September 5, 2004
Rise of the Denim-istas?
Rob Walker's "Consumed" column in today's New York Times magazine focused on Levi's new alife custom 501 jeans.
They've created a limited edition offshoot, which will offer just 501 pairs (for the entire world), each pair in one of five colors, priced at $165 (why not $501?, was my first thought), available at exactly one store, which itself will exist for just one month.
I guess Rei Kawakubo's
guerrilla store concept made quite an impression at Levi's, huh?
Here's the story.
A quintessential mass brand tries to transform its product into art
Levi's is up there with Coca-Cola and Nike as a company people refer to when they want to make a point about how pervasive a brand can be.
So it's worth wondering what this household name is up to in deciding, after more than 150 years of existence, to forge its first-ever co-brand, the limited edition Levi's alife Custom 501's.
There will be just 501 pairs, each in one of five colors, priced at $165 and available at exactly one store - which itself will exist for just one month.
The 501 is so iconic it's hard to know what could be left to say about it.
But what is alife?
If Levi's is a quintessential mass brand, alife could be thought of as an emblematic mini-brand.
This is a distinct category: instead of being known by everybody, the mini-brand is known to a very specific and even rarefied group of somebodies - somebodies who are seen (by marketers, at least) as cultural connoisseurs, with forward-thinking tastes and an influence far out of proportion to their numbers.
These are consumers open to the idea that certain products -- even workaday items like jeans and sneakers - can be much, much more than a commodity.
This group matters to Levi's because it has struggled in recent years to stave off trendy new competitors like Diesel and the Gap.
So when the Levi's alife 501 Concept Exhibit opens in Manhattan on Sept. 11, with a big party, in the middle of Fashion Week, what it will really be selling, aside from a few hundred pairs of jeans, is Levi's' cultural relevance.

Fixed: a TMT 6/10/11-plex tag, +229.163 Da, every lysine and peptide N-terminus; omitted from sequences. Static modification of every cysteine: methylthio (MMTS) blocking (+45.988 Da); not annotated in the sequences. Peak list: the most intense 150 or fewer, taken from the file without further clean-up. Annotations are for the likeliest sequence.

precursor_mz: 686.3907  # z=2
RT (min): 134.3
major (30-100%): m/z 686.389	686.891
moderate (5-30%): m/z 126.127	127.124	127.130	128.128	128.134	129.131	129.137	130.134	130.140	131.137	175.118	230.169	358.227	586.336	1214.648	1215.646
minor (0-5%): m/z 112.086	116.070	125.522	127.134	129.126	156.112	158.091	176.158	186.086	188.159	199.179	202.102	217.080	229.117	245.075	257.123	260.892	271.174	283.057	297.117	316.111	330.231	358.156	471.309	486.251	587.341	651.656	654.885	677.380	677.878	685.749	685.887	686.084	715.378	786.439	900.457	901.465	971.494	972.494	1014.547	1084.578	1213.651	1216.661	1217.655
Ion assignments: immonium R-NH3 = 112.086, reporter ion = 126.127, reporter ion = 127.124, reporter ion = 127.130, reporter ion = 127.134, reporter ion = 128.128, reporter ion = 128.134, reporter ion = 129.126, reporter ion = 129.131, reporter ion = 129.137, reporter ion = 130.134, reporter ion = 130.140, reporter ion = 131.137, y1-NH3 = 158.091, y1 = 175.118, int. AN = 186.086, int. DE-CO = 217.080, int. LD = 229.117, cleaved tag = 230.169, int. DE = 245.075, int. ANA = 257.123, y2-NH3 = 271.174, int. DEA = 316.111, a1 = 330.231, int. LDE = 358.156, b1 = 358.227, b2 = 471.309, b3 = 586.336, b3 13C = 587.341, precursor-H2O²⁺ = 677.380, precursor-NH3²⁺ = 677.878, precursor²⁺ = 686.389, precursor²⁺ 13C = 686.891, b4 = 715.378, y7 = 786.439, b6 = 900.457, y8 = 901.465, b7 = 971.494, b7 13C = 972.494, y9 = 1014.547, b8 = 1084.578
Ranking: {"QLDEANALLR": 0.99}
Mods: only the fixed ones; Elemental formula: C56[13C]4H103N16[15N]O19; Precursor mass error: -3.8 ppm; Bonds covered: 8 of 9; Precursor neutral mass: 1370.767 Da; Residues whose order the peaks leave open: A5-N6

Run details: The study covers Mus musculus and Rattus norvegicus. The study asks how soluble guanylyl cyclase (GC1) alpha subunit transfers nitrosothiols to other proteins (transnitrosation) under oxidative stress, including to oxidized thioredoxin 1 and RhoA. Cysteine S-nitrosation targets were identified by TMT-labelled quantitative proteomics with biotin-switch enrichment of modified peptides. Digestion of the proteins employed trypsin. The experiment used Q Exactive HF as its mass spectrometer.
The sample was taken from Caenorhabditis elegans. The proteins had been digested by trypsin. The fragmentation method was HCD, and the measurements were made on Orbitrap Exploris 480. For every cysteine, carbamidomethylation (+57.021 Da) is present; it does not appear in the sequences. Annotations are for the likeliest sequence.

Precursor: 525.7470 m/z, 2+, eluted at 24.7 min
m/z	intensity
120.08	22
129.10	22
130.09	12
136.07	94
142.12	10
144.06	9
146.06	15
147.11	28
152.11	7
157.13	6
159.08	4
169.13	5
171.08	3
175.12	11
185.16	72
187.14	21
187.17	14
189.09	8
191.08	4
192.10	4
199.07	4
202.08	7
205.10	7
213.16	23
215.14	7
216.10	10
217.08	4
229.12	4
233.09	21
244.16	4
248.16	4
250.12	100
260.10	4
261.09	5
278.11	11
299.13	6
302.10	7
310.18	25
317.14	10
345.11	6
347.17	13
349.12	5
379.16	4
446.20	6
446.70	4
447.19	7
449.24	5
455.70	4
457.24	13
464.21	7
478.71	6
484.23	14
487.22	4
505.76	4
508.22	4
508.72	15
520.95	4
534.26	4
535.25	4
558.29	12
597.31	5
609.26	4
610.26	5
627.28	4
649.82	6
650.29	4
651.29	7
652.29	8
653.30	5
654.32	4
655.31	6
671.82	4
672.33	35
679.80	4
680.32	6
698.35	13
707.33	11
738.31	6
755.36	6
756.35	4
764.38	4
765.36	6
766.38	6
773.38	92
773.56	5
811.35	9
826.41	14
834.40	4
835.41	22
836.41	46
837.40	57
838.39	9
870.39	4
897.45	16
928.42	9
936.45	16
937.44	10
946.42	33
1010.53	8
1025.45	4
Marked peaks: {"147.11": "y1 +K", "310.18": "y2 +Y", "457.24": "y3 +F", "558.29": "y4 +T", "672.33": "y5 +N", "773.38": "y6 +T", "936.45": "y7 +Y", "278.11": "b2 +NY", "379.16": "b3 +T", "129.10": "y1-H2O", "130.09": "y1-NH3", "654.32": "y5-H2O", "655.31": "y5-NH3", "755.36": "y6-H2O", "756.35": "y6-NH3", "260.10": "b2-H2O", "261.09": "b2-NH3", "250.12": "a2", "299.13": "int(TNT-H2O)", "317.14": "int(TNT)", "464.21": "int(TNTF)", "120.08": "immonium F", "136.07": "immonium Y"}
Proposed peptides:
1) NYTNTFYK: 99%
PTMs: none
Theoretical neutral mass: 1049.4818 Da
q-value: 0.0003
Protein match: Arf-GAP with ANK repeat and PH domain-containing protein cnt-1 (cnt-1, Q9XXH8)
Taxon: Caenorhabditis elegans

Courting the taste-maker set has been part of the company's strategy for a while; it even established a ''vintage clothing'' division in 1999, making exact reproductions of various items from its past that had been deemed classics by dedicated denim-istas.
Still, the intersection of art and product is the specialty of alife, a three-man collective founded in 1999 and based in a storefront on Orchard Street on the Lower East Side of Manhattan.
The co-founders, Tony Arcabascio, Rob Cristofaro and Arnaud Delecolle, have made and sold limited-edition clothing items and products, held exhibitions, created a line of shoes that Barneys has picked up and informally hooked up their downtown artist peers with various corporate patrons, including Adidas and Sony.
''It's an art gallery, a publishing house, a creative design team, a store and a clubhouse,'' offers Jeffrey Deitch, a SoHo gallery owner who presented an alife art-as-product show two years ago.
There's even a spinoff, Alife Rivington Club, with the dark-wood feel of an exclusive jewelry store, only with Nikes instead of diamonds behind the glass.
The goal of the mass- and mini-brand collaboration is to elevate a familiar product to artlike status.
The distinctions between standard 501's and the alife variation are subtle: there are the colors; there's an alife tab hidden behind the famous red Levi's tab on the back pocket; and the standard leather-look patch says ''501(R) XX ALIFE.''
So the real key might be the context - the jeans' predetermined scarcity and a 1,400-square-foot retail environment intended to foster a museumlike reverence.
The interior of alife's Orchard Street store has been completely rebuilt (on Levi's' dime) and painted stark white, the front portion made over into a gallery of Levi's imagery, rising in steps to a small boutique space showcasing the limited-edition jeans, plus another limited Levi's alife Custom 501 line and T-shirts and accessories created by downtown designers and artists like Futura Laboratories and SSUR.
In addition, alife has special shopping bags, even business cards, for the store - even though it will all disappear a month after opening.
''We're treating the retail environment as an installation,'' Arcabascio says. ''And you can leave with this artwork.''
On one level this mass-mini team-up sounds like just another case of a big corporation trying to co-opt some street cred.
Yet when the alife founders talk about the project, they make it clear that, downtown status aside, they are hardly dissenters from the culture of consumption.
They love good products, and they love certain brands, especially a ''staple'' like Levi's, they emphasize.
They practically light up at the mention of alife making it onto a Levi's patch, where no other brand has been.
''That's the thing that makes us most happy,'' Arcabascio says.
''We were able to infiltrate.''
September 5, 2004 at 09:01 PM | Permalink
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